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Tapping into Curiosity


I’ve recently become curious about curiosity. Curiosity is one of our Radically Reimagined Relationships relational zones, and we often talk about the importance of being curious in our interactions with our students and colleagues. What might I learn if I tune into this student without preconceived ideas and simply listen? What questions can I ask to get a better sense of who they are and what they need? What makes this student (or colleague) light up? Questions that arise from genuine curiosity can be powerful relationship-building tools.

 

Beyond relationship-building, we’ve been looking at what the research says about different types of curiosity and their impact on other elements of learning. Research in the field provides some intriguing ideas:

 

  • Different types of curiosity light up different parts of the brain. One type of curiosity is perceptual curiosity. This is the type of curiosity that occurs when we encounter something that is ambiguous or surprising or that doesn’t match our expectations. MRI studies show that this type of uncomfortable curiosity lights up the same areas of the brain that light up with conflict, hunger or thirst. Epistemic curiosity, on the other hand, is associated with the love of learning, and it lights up the reward centers of the brain. Both types of curiosity can drive learning, but they feel different!

  • When you know nothing about a topic, you are unlikely to be curious about it. Too large a knowledge gap can be demotivating, even anxiety-provoking. On the other hand, if you know a lot about a topic, your curiosity is also likely to be low because the knowledge gap is too small; you already think you’re an expert. Curiosity, it seems, functions on an inverted u-shaped curve where curiosity is maximized when you know enough but not too much. That’s why knowing what students know about a topic before you begin is critical. Is this a review? If so, you need to spark their curiosity with something they don’t know yet. Is this the first time they’ve ever encountered the topic? If so, time spent building a knowledge base is important.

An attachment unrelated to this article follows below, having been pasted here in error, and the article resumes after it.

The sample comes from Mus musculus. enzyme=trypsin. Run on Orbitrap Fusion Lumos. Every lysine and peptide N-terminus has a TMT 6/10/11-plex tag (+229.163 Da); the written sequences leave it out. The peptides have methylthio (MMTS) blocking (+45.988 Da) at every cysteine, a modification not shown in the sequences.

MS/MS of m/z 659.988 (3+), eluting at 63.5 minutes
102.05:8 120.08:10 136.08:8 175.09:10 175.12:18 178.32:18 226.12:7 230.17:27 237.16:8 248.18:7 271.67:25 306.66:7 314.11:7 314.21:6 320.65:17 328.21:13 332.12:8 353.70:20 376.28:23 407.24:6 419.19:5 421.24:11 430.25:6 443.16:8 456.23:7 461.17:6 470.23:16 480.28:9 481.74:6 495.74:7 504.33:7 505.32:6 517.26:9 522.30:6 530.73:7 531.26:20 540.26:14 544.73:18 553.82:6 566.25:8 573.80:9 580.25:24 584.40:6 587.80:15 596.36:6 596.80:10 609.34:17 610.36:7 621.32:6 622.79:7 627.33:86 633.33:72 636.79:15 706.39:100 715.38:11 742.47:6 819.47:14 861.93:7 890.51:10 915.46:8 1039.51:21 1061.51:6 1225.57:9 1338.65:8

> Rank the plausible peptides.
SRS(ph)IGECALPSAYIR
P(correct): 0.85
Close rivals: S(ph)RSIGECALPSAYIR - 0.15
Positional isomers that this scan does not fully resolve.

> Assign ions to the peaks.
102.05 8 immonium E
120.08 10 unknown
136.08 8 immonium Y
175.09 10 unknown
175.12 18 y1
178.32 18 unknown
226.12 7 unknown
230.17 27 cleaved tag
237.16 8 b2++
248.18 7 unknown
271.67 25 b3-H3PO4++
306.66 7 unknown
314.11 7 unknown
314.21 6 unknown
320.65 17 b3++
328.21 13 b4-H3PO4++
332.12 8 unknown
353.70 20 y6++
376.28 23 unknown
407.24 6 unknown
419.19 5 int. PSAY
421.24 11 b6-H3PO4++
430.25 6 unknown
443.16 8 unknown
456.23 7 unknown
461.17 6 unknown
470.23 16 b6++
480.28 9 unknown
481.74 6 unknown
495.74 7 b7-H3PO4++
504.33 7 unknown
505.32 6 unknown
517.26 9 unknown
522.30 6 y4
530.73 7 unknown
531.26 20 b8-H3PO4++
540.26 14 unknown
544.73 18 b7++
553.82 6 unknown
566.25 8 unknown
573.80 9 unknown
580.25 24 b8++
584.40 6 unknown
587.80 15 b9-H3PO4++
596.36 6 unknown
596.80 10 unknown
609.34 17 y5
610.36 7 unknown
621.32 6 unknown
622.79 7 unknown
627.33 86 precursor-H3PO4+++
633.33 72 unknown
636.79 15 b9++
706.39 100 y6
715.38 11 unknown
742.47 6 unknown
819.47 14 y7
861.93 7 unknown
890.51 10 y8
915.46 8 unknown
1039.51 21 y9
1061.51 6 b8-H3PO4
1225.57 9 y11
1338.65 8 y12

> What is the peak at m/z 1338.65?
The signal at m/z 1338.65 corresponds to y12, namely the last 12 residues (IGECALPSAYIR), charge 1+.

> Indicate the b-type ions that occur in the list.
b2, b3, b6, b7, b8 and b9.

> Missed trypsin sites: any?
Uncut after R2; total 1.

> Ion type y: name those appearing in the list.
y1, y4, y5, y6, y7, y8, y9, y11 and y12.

• Curiosity may be a key to concentration. Professor and researcher, Dr. Jed Brewer sums it up like this: “There are two ways we can pay attention. We can force ourselves to concentrate or we can be interested.” Forcing ourselves — drawing on brute force willpower — is always harder and is often impossible to sustain. Mihaly Csikszentmihalyi, best known for his study of flow states, puts another spin on this idea, suggesting that, “There are literally millions of potentially interesting things in the world to see, to do, to learn about. But they don’t become actually interesting until we devote attention to them.” How, then, can we help students develop skills that help them learn to harness their attention? One possibility might be helping them learn some simple mindfulness practices — which have been shown to be very effective in helping people build their attention muscles (while also helping to calm the nervous system - a win win!).


  • When someone is initially curious to learn something, they are more likely to remember it. That makes a lot of sense. But here’s where it really gets good. Curiosity researcher Matthias Gruber has shown that the effect doesn’t end with learning that initial thing. Instead, he says, “Curiosity is a vortex that draws in what you are motivated to learn and interested to learn, but it also draws in a lot of other things around it.” In other words, he says, curiosity opens up pathways in our brains that make us more ready to learn anything!

  

In an effort to spur and find enjoyment in simply being curious, I have inflicted my love of podcasts on my students, introducing them a few months ago to the Everything Everywhere

podcast. Exhorting listeners to “learn something new every day,” the show describes itself as “a daily podcast for Intellectually Curious People.” There are thousands of episodes available, each diving into a random topic and lasting from about twelve to fifteen minutes. I asked my students to browse the catalog of previous episodes and send me the name of one that caught their interest, and we now begin each class listening to one of the selected episodes. There are no grades or quizzes, just the enjoyment of listening to something that made at least one of us really curious.

 

So far we have learned about scurvy, Babe Ruth, six-star generals, the domestication of the horse, the Salem witch trials, and the First and Second Reichs, to name a few. Certain episodes have led to conversations in class weeks later, and several students have told me it’s their favorite part of the period. We’ve gone through a few cycles now, and it has been illuminating to learn what captures each student. It’s given us more to talk about. In this way, exploring curiosity has been great for strengthening relationships as well as for building academic curiosity. It’s not always easy to find a spare fifteen minutes, but when I reflect on Gruber’s “vortex” and the ensuing conversations, it feels like time well spent on all accounts.


What activities do you use in the classroom that help to spark curiosity? Please share them with us!




Image credit: Dall-E 2024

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